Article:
Mason will get a chance to prove his point. Last Tuesday, he won 55 percent of the vote after a campaign that began with a multi-candidate primary and finished with an intense contest between Mason and a veteran Racine City Council member who drew conservative support. The race was officially nonpartisan, but Mason pulled no political punches. Running in one of the largest cities in House Speaker Paul Ryan's congressional district, and in a region that will be figuring out how to deal with the opportunities and challenges posed by the Foxconn development, Mason campaigned as a progressive who highlighted the support he had drawn from labor unions, the local Democratic Party and the Working Families Party — a national organization that has gained a significant following in Wisconsin with its advocacy for an uncompromising economic and social justice agenda.
The Working Families Party backed Mason as part of its “Progressive Heroes” program, which the organization says "seeks to elect the progressive leaders in municipal races across America in 2017. To date, the Working Families Party has endorsed nearly 1,000 local candidates nationwide — progressive organizers and leaders like Mason — who are already making a difference in their communities and stepped up to run for office this year."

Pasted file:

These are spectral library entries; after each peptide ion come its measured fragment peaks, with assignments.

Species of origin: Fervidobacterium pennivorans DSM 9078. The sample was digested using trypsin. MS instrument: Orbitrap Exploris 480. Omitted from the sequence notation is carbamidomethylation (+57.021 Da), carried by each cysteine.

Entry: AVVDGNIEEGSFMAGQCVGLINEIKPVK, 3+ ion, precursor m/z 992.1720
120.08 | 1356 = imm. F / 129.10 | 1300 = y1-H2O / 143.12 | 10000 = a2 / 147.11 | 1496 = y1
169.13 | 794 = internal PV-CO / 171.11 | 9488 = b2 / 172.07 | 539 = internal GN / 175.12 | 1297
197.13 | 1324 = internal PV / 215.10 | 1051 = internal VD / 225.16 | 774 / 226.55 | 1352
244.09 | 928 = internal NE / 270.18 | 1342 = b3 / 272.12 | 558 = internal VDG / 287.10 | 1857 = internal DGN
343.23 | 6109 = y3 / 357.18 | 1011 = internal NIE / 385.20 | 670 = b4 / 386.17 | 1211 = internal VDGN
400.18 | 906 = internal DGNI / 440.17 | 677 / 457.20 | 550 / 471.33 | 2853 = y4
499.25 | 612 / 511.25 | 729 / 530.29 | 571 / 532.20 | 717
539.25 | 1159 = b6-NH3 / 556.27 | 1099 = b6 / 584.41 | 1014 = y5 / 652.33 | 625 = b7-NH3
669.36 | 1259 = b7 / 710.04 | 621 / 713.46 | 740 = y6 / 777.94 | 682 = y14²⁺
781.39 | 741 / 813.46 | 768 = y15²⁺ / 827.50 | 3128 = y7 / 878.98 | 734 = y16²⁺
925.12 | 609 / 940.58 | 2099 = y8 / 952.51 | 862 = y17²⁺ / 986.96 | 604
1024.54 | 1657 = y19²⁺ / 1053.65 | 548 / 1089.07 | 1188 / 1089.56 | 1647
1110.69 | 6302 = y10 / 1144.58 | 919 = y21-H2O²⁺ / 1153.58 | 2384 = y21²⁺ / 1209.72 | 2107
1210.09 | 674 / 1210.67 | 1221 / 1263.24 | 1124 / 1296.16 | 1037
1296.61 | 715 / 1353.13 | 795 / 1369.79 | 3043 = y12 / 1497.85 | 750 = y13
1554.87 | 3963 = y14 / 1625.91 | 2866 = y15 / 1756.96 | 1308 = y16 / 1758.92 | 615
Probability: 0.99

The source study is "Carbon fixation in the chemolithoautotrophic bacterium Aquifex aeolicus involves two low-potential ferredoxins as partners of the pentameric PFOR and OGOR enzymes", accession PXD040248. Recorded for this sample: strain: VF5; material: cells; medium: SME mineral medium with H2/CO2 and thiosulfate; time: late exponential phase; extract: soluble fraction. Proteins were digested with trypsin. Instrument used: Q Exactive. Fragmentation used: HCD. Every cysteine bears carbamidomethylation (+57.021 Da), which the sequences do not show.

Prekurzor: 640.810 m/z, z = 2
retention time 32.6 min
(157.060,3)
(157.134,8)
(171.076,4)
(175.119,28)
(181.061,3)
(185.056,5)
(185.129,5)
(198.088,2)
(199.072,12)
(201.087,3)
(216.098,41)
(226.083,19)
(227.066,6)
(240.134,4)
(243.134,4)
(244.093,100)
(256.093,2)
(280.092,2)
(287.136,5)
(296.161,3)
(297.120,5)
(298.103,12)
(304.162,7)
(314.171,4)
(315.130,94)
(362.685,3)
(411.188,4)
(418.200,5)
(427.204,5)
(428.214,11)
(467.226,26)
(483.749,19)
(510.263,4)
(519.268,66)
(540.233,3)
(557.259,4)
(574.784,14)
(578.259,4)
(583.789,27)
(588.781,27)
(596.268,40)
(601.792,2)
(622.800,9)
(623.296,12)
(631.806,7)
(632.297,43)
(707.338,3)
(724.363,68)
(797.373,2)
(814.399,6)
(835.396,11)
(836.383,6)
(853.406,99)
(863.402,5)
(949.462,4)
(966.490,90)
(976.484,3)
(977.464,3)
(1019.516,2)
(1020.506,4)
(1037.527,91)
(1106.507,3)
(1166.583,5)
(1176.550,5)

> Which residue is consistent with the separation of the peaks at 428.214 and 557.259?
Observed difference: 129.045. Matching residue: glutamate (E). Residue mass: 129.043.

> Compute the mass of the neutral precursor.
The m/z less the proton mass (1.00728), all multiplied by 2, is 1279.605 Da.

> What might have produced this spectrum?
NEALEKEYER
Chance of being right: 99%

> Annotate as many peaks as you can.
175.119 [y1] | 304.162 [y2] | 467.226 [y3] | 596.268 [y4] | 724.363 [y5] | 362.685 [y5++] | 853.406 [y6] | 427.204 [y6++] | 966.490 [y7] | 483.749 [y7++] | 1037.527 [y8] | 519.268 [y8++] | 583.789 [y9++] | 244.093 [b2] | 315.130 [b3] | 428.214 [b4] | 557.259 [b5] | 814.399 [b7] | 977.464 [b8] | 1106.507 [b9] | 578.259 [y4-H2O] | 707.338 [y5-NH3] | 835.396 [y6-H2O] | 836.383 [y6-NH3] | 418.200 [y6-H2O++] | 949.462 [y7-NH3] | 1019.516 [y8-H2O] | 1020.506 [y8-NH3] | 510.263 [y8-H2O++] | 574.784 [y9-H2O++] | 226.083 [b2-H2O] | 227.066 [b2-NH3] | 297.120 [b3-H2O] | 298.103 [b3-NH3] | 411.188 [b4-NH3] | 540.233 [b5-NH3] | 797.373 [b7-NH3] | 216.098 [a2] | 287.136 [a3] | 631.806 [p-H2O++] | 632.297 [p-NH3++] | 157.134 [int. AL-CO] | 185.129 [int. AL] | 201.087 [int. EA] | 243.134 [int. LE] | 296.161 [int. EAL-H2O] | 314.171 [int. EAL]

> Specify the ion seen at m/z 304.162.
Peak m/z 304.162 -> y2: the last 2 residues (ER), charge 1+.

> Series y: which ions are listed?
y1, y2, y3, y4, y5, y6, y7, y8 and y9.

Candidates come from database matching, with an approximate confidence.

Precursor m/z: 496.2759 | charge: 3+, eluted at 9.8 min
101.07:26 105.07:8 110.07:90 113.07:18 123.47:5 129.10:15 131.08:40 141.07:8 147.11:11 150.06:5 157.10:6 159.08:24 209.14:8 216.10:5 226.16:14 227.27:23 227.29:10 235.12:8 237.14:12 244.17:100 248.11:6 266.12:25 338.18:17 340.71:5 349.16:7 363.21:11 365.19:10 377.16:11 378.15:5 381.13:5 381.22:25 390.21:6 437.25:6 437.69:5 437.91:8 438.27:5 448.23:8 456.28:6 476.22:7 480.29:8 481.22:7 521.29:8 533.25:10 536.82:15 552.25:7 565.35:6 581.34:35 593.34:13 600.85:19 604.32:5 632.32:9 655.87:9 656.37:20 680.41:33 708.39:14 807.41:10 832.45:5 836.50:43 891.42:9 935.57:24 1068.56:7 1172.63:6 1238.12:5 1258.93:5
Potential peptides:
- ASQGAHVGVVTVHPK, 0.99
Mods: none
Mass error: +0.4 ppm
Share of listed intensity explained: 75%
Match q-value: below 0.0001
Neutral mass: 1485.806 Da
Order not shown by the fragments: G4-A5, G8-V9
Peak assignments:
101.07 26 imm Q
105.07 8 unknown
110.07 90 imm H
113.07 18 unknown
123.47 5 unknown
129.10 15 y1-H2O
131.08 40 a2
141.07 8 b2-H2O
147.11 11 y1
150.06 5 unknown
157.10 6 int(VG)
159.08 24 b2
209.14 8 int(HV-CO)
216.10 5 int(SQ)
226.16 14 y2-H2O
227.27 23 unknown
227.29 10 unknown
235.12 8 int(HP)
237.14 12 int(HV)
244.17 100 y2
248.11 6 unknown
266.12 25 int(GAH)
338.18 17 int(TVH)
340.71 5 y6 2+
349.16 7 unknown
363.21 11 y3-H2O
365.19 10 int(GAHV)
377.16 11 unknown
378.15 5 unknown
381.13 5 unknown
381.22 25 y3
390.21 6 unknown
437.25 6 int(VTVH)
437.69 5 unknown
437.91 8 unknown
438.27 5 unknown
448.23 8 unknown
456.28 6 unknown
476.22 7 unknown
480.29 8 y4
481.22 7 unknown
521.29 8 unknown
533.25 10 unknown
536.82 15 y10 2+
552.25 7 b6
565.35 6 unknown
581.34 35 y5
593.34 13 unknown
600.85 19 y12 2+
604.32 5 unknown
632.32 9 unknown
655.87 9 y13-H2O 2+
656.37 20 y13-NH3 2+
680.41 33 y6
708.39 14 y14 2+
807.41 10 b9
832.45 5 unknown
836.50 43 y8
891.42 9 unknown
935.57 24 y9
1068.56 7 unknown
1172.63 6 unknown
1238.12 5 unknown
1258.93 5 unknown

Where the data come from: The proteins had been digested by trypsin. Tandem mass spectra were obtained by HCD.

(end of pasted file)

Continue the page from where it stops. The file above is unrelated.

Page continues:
While many of those contests will be decided on Nov. 7, the busiest day of the off-year election season, a number of Working Families Party candidates have already won — including progressive new mayors such as Chokwe Lumumba in Jackson, Mississippi, and Randall Woodfin in Birmingham, Alabama. And now Mason.
Noting that Mason won "in Paul Ryan’s backyard,” Wisconsin Working Families Party Executive Director Marina Dimitrijevic said: “In the next year, Southeastern Wisconsin will decide whether to re-elect Paul Ryan or support insurgent candidate and WFP member Randy Bryce. Wisconsinites will also elect a new governor. Mason’s victory is a signal for these races and the strength of progressive voters in the region.”
Mason recognizes the linkages between local, state and national politics better than most. He'll remain a sharp and effective critic of the failed policies of Republicans in Madison and Washington. But he is not waiting any longer.
"The fight for the middle class is really happening in cities and local levels, that’s where it’s really (at)," said Mason. "And for me, public service is about doing the most to help your constituents and there’s real work to be done here."
Cory Mason takes office Nov. 7. On that day, he said, the work of "rebuilding the middle class" begins — from the ground up.
John Nichols is associate editor of The Capital Times. email@example.com and @NicholsUprising